The Maine Department of Health and Human Services announced Monday that it is directing $3.24 million in savings from its 60-month cap on welfare cash assistance to help pay for home care services for the elderly and its Meals on Wheels program.

Commissioner Mary Mayhew said the diverted surplus was emblematic of the state’s new priorities for social assistance funding.

“We are committed to reprioritizing Maine’s welfare system to best serve our neediest elderly and disabled neighbors,” Mayhew said in a written statement. “The hard and often-criticized work of reforming Maine’s welfare system is paying off with this new initiative to care for the elderly in their homes.”

But Democratic leaders in the Legislature said some of the same groups on the receiving end of the surplus funds would have been on the chopping block under other LePage administration initiatives that were blocked by lawmakers.

“It’s about time that the LePage administration paid attention to the needs of the state’s senior citizens and Mainers with disabilities rather than just proposing brutal cuts,” Rep. Drew Gattine, D-Westbrook, co-chairman of the Legislature’s Health and Human Services Committee, said in a written statement. “The governor’s budget proposal would have had a devastating impact on the health and well-being of Maine’s most vulnerable citizens. The Legislature stopped him, increased funding for these programs and overrode his veto to do so.”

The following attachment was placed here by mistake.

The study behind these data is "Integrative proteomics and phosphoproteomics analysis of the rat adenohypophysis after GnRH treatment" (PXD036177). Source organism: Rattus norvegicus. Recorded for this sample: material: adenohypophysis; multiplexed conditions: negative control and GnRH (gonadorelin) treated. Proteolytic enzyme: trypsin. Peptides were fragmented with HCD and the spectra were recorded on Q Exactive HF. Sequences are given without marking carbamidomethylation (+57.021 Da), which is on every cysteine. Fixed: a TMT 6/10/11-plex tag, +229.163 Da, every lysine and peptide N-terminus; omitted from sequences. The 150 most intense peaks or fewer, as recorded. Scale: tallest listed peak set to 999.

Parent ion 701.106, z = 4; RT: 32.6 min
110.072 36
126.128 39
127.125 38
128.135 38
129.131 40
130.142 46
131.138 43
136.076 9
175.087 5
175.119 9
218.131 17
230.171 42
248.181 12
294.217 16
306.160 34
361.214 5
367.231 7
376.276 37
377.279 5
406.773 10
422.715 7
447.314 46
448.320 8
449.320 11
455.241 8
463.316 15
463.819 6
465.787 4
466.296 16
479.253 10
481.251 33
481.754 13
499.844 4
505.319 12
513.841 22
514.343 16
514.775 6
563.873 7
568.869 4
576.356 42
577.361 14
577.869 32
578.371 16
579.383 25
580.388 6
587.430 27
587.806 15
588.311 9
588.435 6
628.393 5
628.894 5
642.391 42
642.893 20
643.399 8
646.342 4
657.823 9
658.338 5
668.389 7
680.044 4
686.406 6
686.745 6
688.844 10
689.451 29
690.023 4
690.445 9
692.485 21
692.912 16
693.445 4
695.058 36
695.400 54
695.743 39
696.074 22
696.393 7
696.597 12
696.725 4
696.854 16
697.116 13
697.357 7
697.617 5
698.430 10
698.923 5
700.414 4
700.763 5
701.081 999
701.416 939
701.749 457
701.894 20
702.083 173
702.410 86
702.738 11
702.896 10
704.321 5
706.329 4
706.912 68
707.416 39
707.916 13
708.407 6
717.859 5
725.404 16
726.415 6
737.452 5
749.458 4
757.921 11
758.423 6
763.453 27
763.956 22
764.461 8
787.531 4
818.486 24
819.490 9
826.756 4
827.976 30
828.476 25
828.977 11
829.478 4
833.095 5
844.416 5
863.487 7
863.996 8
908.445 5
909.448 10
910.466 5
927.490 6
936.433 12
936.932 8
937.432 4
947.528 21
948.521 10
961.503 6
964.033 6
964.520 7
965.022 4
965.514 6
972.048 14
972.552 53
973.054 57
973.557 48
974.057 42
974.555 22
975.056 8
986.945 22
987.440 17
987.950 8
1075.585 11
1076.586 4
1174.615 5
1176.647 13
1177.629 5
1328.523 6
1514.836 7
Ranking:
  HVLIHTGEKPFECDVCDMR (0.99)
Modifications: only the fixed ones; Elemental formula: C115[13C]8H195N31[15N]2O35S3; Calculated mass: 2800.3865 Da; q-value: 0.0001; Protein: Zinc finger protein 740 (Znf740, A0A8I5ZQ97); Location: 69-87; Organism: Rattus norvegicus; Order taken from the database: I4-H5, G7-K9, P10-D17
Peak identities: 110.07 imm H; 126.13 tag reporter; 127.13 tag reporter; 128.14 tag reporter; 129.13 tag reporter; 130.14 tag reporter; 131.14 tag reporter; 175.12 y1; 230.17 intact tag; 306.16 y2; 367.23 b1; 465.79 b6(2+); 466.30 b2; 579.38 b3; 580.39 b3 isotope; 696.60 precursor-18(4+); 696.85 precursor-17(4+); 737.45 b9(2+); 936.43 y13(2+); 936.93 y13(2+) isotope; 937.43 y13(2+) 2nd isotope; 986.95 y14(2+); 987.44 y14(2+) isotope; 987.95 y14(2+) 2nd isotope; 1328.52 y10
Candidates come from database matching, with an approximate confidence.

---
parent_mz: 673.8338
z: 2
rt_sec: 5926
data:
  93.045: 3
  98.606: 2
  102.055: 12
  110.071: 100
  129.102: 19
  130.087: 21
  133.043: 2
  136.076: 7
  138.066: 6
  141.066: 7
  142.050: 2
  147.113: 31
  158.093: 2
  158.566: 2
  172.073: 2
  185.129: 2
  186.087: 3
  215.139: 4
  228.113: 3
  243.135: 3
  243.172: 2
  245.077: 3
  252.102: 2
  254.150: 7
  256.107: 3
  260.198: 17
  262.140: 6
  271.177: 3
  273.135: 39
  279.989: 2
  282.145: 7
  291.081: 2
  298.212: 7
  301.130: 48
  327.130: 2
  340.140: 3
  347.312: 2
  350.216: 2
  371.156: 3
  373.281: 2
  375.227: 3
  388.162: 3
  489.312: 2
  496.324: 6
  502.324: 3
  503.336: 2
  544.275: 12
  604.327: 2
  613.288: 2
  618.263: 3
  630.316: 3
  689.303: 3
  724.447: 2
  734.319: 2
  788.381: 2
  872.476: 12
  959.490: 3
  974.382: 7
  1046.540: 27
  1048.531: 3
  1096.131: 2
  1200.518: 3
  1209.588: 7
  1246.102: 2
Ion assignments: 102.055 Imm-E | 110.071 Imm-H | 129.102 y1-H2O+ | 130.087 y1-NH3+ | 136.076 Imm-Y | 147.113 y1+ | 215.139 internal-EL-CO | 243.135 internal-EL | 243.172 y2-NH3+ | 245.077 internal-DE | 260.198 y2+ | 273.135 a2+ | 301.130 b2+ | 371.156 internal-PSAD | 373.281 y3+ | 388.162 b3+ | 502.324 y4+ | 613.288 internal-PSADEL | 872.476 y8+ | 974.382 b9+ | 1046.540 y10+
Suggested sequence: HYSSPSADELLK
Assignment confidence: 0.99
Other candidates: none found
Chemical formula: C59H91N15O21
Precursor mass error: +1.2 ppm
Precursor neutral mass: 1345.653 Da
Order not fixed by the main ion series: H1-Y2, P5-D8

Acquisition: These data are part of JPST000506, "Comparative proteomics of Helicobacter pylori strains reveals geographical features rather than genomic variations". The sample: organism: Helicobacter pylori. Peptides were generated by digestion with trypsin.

According to a media statement, DHHS had $3.24 million in surplus from the state’s federal block grant for Temporary Assistance for Needy Families. DHHS will use the surplus to fund programs in its Social Service Block Grant, which distributes funding to Meals on Wheels, consumer-directed home-based care, homemaker services and the home-based care waiting list.

“This is a very proactive and innovative move from DHHS to get funding where it is needed most,” Betsy Sawyer-Manter of Seniors Plus said in a written statement.

According to DHHS, the Meals on Wheels home delivery program has a waiting list of 69 people throughout the state. Eight agencies that have contracts with the state will see a combined increase in funding of $131,539 through the redirected surplus.

Consumer-directed home-based care, which provides skills training for adults with physical disabilities, will receive over $1 million through its Alpha One contract. There is currently a waiting list of 55 people.

DHHS is adding $894,456 in funding to five services provided by Seniors Plus, which includes personal care, respite, homemaking, nursing, nonmedical transport and adult day care. There is currently a waiting list of 64 people.

Catholic Charities, which provides homemaker services and independent support services for tasks such as meal preparation, grocery shopping, laundry and transportation, will receive $1.3 million. There is currently a waiting list of 908 people.

The 60-month cap on TANF benefits was adopted in 2011 by the Republican-controlled Legislature and endorsed by Gov. Paul LePage.

The LePage administration came under fire from advocates for the elderly during the legislative session that ended in July for proposing cuts to the Drugs for the Elderly Program and the Medicaid Savings Plan. Lawmakers rejected those cuts. The governor also tried to eliminate $55,000 in additional money for Meals on Wheels as part of roughly $60 million in line-item vetoes of the state’s $6.7 billion budget, but was overruled by the Legislature.

Steve Mistler can be contacted at 791-6345 or at:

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